It puts the lie, for example, to those who say, “Don’t pay attention to the tweets.” Firing the senior member of the Cabinet is a consequential act, and it was done by tweet. Every one of those poorly spelled and erratically capitalized micro-eruptions is a presidential statement, and they lead to real outcomes. John Kelly, the president’s chief of staff, told Tillerson over the previous weekend to expect a tweet, the Associated Press reported—a vaguely ominous warning more worthy of a Monty Python skit than Shakespeare. But he, too, knew and accepted that a serious action by the United States government would be handled that way.
It is noteworthy that Kelly participated in this cruel charade, failing to give the secretary a confidential heads up about his imminent demise. And so the retired general ripped another piece of soldierly honor and comradely behavior out of his skin and tossed it into the fire burning in the Oval Office. When the story of this administration is written, his really will be a morality tale worthy of, if not Shakespeare, some talented poet.
The replacement of Tillerson by CIA Director Mike Pompeo has obvious consequences: a more hawkish disposition on Iran and probably North Korea; a possible diminution of the influence of the lone pillar of integrity in the administration, Defense Secretary Jim Mattis. But it also means something much more important, which is that if you hope to influence Trump or gain access to his inner circle, you have to go full Mnuchin. The Secretary of the Treasury is shameless in his flattery of the president. One suspects that his sycophancy is matched by his cynicism. Pompeo may be more subtle, but the bonding between the president and his secretary-designate seems much more a result of his careful cultivation of Trump during his regular intelligence briefings than any record of managerial or diplomatic accomplishment. The president may like his subordinates to fight with each other—but they had better show unflagging harmony with his instincts, including his worst instincts. That is the price of admission, and these ambitious officials know and accept it.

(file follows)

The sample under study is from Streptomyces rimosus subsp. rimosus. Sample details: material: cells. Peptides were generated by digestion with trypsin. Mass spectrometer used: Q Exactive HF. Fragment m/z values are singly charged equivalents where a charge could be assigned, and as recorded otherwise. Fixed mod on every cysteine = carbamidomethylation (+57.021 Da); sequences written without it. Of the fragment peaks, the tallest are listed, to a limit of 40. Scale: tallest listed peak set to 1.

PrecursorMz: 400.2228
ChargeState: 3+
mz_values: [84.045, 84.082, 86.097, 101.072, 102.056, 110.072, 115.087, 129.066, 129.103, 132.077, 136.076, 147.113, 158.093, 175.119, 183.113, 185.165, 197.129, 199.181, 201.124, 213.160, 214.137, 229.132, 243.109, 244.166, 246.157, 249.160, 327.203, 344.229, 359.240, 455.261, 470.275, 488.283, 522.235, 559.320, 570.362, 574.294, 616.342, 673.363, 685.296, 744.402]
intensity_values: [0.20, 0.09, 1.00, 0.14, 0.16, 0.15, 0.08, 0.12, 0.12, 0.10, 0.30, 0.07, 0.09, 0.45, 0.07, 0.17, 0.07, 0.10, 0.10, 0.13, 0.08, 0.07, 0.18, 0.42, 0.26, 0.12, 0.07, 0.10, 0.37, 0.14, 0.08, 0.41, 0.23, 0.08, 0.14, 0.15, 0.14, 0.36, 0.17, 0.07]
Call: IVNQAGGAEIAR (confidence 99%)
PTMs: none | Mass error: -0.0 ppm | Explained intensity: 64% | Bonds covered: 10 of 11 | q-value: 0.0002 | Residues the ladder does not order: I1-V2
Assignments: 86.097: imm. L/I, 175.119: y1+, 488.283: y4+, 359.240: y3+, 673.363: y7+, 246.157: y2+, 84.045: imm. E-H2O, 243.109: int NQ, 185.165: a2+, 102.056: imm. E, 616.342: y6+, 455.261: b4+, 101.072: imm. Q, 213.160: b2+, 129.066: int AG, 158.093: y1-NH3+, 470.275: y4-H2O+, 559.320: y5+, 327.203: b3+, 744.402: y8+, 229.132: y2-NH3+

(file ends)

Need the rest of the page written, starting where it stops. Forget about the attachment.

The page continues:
The upshot of such an environment in the White House is that—again, with the honorable and quite possibly heroic exception of Mattis—it will become more than ever the conniving and dishonest court of an unpredictable, ill-informed, and willful monarch. The president will hear no forceful disagreements; he will not be contradicted; he will believe that his instincts and whims are invariably correct. Those around him may not be quite as honest in admitting their lack of integrity as Peter Navarro, the economic adviser who recently described his job as finding the data to support Trump’s instincts. To stay in favor, however, they will have to do as he does—and hope that the president will forget his really stupid or dangerous decisions while they undo the damage. The dangers of an executive branch run this way, with public groveling and private deceit the order of the day, are evident.